March 7, 2018

King worried about 'burden' of possible trade war over tariffs

Courtesy / U.S. Naval War College, Flickr
Courtesy / U.S. Naval War College, Flickr
U.S. Sen. Angus King, I-Maine, says he's already been contacted by two Maine companies who are worried President Trump's plan to impose tariffs on imported steel and aluminum will increase their costs.

U.S. Sen. Angus King, I-Maine, is concerned about a possible trade war over President Donald Trump's plan to impose tariffs on imported steel and aluminum, citing two Maine companies telling him they are worried it will increase their costs.

The president said last week that he will slap a 25% tariff on steel and 10% on aluminum coming into the United States, sparking threats of retaliation from Canada and the European Union.

Speaking to Mainebiz by phone on Tuesday, King said, "I'm hoping that the administration will more narrowly focus [on] what their concerns are rather than burden mostly allies with these tariffs."

King also said he's worried about whether the tariffs will spark retaliation — and to what extent.

"The term 'trade war' is an important term because it can often follow the trajectory of a real war in the sense that one side acts, the other retaliates, the other side then retaliates to the retaliation and it escalates, and before you know it you've unleashed a very destructive force that benefits no one," he said.

The former Maine governor said he had heard from two Maine firms worried about the impact of a steel tariff, including one that had seen an 8% jump in the price of raw steel in a week.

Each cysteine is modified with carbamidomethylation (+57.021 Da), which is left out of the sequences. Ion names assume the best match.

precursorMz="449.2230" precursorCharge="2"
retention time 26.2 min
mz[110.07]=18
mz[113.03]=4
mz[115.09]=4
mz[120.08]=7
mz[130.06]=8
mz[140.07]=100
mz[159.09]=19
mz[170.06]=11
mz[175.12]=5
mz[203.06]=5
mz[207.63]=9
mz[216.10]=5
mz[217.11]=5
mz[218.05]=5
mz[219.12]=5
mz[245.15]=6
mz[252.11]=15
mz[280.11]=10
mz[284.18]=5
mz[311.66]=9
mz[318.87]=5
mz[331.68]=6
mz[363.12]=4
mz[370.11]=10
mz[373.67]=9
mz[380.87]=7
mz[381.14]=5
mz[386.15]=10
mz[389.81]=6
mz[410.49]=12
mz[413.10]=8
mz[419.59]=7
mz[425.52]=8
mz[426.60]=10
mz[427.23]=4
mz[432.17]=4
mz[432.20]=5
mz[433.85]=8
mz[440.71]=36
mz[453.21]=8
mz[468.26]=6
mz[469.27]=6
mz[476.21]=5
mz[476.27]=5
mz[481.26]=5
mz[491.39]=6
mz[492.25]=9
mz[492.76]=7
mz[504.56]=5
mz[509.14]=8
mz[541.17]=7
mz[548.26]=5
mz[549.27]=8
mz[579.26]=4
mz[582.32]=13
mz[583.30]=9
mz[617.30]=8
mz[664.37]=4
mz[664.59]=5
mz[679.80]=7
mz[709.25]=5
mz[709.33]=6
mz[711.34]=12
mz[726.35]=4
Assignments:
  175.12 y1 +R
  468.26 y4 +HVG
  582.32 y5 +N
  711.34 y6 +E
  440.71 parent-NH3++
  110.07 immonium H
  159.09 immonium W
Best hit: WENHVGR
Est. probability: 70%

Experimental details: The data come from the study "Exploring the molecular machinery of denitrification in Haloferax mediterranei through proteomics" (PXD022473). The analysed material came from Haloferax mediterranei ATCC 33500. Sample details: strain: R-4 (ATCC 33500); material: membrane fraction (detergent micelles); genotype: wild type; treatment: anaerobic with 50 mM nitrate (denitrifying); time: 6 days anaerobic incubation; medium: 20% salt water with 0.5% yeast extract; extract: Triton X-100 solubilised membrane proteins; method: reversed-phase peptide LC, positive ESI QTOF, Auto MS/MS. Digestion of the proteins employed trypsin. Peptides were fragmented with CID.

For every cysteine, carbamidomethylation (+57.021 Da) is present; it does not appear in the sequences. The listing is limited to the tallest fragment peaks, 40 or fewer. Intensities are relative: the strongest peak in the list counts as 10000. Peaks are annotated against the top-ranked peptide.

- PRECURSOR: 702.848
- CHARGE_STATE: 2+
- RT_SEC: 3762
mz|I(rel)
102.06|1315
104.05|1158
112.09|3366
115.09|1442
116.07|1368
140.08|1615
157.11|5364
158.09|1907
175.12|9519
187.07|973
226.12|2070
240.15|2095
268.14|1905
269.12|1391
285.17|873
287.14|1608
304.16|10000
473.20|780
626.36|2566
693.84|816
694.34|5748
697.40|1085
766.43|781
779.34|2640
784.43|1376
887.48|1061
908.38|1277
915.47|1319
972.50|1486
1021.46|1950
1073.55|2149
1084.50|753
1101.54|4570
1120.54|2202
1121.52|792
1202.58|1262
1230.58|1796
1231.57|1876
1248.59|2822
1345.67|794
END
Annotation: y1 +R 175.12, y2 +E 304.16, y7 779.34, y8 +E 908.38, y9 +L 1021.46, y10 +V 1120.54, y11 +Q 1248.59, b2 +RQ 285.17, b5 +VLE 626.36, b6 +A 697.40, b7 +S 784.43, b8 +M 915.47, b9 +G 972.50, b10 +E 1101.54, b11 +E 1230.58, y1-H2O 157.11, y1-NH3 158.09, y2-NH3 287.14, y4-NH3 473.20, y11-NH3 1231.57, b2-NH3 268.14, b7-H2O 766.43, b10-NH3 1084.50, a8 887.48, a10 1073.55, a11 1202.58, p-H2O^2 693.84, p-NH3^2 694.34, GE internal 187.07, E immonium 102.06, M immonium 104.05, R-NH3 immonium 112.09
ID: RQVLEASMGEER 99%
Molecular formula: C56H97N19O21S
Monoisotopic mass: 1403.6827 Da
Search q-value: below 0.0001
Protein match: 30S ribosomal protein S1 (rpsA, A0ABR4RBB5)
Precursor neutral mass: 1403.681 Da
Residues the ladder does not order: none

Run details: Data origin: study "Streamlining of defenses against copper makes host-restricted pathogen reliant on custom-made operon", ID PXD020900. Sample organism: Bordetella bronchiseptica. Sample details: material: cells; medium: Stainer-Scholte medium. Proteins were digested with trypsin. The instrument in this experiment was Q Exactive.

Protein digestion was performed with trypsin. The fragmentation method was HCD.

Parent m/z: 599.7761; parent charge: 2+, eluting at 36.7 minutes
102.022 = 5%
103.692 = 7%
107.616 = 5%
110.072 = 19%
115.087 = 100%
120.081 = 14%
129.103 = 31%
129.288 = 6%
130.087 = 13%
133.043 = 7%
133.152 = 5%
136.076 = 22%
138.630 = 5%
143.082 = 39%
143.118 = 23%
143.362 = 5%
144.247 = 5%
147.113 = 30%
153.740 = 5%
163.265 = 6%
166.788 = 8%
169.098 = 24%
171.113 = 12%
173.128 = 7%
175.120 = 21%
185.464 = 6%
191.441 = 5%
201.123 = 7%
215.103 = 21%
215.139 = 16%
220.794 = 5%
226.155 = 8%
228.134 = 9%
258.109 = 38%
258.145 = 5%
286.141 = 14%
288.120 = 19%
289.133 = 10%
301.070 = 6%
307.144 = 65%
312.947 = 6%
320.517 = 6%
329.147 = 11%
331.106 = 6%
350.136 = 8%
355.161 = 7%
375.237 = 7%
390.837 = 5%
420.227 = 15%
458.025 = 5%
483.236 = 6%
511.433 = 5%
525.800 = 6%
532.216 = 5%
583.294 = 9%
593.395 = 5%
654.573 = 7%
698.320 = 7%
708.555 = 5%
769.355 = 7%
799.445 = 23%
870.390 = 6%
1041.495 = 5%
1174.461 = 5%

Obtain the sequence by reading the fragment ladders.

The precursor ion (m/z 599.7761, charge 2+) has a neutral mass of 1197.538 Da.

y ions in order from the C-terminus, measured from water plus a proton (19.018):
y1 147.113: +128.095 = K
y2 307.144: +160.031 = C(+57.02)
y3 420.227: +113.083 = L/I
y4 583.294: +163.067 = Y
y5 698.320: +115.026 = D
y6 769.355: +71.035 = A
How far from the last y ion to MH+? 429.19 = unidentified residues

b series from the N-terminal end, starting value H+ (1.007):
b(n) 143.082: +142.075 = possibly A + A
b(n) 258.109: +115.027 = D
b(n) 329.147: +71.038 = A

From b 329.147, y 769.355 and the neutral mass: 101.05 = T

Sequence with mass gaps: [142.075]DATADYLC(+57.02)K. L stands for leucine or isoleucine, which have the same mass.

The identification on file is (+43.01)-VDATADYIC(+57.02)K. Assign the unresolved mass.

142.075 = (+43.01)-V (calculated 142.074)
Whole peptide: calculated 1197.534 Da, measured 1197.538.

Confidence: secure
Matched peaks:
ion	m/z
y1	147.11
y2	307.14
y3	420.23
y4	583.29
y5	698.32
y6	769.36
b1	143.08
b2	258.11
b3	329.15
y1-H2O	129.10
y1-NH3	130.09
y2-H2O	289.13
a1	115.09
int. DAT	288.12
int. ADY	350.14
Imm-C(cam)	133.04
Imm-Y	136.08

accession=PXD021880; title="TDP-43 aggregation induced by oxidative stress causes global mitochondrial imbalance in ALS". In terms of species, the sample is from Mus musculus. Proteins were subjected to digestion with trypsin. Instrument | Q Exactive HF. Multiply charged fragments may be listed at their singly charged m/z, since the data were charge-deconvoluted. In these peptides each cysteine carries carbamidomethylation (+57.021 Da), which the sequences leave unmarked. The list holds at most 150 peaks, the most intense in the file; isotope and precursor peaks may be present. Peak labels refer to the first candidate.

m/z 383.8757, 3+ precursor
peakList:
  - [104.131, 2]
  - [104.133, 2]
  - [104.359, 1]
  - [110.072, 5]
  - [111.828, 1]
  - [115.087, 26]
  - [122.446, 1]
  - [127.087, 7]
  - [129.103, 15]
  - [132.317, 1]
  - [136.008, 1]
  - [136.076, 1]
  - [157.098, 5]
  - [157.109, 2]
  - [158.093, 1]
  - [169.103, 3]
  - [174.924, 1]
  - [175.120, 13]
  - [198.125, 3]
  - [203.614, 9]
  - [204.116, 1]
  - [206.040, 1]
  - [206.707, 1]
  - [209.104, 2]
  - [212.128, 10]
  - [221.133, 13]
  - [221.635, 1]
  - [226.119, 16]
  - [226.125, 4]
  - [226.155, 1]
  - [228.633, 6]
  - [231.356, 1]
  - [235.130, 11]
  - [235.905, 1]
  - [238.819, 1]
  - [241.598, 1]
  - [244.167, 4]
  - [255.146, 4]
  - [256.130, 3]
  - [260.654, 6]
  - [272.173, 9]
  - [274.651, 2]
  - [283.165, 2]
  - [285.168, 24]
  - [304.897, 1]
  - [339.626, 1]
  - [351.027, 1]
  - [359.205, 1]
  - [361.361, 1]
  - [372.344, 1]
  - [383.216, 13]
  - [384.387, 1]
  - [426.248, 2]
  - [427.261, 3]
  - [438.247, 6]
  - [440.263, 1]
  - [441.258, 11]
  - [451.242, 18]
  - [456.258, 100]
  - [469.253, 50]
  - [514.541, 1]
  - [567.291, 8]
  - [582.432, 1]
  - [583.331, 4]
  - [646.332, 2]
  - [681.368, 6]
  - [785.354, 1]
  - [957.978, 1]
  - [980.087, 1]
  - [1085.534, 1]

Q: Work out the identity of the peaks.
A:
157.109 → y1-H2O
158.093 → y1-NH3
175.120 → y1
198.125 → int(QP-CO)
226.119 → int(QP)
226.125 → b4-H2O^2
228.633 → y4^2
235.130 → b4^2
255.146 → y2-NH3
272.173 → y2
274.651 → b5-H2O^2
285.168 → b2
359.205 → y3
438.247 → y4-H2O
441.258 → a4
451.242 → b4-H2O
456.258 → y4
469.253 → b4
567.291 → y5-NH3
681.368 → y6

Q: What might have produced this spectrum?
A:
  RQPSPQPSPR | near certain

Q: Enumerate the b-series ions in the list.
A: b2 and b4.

The other, based in Fort Fairfield near the Canadian border, expressed concern about its ability to get steel from Canada, which is cheaper than having it shipped to Aroostook County from Pittsburgh.

Asked whether there's anything lawmakers can do to curb the president's power to impose trade measures, King said it's conceivable but noted that it would take an act of Congress to change the law.

"I think the president should have the authority to act in legitimate cases of national security," he said, noting that in this case he thinks that test has not been met.

"This is an area where you should operate with a scalpel, not a chainsaw," he added.

King said he told the Maine companies he would pass on their concerns "and hope that we can prevail upon the administration to more carefully calibrate what they're trying to achieve."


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